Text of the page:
Land-atmosphere research for global sustainability

iLEAPS (Integrated Land Ecosystem – Atmosphere Processes Study) is an international research programme focussing on the land-atmosphere interface. The iLEAPS International Project Office (IPO) is hosted by our Division since the start, and for the past 8 years, iLEAPS has tried to advance multidisciplinary research on land-atmosphere interactions in an international setting. Now, the IPO consists of Tanja Suni, Alla Borisova, and 10% of Magdalena Brus.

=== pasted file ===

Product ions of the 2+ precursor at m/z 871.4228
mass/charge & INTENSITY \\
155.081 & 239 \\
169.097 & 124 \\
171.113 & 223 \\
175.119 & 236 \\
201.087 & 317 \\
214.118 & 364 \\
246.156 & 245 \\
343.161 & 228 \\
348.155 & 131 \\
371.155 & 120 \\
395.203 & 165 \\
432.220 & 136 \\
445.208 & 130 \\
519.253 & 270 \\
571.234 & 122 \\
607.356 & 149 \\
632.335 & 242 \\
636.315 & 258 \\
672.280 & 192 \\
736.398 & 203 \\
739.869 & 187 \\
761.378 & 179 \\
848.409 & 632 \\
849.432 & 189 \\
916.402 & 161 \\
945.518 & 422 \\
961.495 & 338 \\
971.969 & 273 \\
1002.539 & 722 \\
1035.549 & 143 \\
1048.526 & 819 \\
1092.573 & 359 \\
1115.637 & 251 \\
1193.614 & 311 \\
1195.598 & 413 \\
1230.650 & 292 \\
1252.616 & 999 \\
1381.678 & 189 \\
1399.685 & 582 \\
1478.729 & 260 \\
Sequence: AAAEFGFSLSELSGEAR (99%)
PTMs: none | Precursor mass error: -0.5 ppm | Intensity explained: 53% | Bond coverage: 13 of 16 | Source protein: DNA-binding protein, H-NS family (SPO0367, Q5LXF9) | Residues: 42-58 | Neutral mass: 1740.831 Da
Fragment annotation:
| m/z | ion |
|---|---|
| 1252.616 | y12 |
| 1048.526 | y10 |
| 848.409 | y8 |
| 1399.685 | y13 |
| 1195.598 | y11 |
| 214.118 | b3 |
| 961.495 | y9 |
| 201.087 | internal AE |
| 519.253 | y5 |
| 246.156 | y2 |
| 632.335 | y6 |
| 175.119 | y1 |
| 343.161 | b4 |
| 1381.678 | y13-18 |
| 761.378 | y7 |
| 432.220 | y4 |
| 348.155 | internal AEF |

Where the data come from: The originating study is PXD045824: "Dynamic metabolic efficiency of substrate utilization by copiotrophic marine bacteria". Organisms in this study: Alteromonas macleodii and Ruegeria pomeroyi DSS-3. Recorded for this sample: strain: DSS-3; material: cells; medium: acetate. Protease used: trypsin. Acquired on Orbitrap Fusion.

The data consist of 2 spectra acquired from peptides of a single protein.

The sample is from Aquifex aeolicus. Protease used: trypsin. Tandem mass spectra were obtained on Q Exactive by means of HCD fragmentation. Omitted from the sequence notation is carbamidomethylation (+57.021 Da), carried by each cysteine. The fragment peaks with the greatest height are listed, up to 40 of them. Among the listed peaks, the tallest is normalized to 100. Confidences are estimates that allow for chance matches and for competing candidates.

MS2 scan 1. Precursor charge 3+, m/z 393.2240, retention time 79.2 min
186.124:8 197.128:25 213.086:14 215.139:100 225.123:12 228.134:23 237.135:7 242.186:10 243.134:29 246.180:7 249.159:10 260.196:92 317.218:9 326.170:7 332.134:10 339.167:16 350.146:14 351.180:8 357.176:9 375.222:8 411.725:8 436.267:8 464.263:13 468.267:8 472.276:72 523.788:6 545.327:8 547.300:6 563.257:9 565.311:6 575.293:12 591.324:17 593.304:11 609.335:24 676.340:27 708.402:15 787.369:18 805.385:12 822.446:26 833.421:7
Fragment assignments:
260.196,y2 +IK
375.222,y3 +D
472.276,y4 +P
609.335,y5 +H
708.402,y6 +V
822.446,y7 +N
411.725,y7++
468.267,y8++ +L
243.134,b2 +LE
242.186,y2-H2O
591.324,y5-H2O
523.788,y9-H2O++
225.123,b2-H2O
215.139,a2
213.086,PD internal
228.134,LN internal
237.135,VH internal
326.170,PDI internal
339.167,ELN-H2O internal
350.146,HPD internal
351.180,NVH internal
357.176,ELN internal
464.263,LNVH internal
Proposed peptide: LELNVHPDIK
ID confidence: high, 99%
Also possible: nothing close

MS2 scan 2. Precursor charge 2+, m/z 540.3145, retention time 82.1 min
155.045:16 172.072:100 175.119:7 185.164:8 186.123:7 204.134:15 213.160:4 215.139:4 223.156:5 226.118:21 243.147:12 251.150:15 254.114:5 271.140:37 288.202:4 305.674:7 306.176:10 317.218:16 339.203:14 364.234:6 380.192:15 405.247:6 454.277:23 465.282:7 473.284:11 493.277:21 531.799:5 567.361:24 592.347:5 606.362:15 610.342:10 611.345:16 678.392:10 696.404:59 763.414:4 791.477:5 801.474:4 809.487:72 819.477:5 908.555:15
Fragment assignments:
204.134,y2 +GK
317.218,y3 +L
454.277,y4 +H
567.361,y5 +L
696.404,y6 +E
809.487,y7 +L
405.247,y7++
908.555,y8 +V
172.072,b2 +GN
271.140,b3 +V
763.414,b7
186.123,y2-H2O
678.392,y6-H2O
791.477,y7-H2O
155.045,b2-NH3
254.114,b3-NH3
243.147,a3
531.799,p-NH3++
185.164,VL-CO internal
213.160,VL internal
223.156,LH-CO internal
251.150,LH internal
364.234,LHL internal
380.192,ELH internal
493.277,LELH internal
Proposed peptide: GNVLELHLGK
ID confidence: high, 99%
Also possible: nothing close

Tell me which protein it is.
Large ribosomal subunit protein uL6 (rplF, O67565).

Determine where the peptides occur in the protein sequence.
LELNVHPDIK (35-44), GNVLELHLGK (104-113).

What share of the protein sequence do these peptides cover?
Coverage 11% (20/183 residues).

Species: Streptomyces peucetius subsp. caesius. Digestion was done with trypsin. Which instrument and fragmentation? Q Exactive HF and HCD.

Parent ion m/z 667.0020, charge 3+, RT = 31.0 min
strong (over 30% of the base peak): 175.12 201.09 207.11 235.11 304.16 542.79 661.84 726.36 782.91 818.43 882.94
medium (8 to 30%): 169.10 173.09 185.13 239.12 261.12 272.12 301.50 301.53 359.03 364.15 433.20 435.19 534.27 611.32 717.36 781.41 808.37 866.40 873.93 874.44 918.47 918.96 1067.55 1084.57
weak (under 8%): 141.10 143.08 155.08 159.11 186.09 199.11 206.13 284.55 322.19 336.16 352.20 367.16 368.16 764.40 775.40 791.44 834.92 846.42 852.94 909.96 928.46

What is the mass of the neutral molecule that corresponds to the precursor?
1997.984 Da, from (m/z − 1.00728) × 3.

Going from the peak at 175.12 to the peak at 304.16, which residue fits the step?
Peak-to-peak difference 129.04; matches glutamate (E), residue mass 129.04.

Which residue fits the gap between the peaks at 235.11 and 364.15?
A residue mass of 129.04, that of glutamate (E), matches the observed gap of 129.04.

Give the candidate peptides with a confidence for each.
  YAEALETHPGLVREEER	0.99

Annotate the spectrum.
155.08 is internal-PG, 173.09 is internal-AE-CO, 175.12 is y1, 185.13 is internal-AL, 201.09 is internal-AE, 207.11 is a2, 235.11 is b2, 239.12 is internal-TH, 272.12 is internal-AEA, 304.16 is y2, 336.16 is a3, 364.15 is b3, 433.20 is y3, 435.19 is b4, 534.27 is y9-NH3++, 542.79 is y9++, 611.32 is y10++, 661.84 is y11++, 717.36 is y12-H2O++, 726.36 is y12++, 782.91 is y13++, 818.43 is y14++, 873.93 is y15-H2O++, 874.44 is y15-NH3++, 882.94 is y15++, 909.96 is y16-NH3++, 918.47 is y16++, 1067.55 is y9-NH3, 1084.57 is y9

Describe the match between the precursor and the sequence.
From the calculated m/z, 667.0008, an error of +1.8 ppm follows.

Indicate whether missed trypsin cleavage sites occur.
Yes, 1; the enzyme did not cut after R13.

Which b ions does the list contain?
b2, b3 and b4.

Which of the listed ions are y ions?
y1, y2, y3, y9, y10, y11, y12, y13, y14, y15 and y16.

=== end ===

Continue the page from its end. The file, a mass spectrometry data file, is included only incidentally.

The first phase of iLEAPS (2004 – 2014) has been a time of awareness-raising and establishing a united community of land-atmosphere scientists. Science conferences held in Helsinki (2003), Boulder (2006), Melbourne (2009), and Garmisch-Partenkirchen (2011) brought to light the importance of land-atmosphere processes and feedbacks in the Earth System, and a number of publications have shown the crucial role of the terrestrial ecosystems as regulators of climate and emphasised both the long-term net impacts of aerosols on clouds and precipitation. Furthermore, the iLEAPS community has drawn attention to the importance of realistic land-use representation in land surface modelling and to that of other feedback processes and regional characteristics in current climate models and recommended actions to improve them.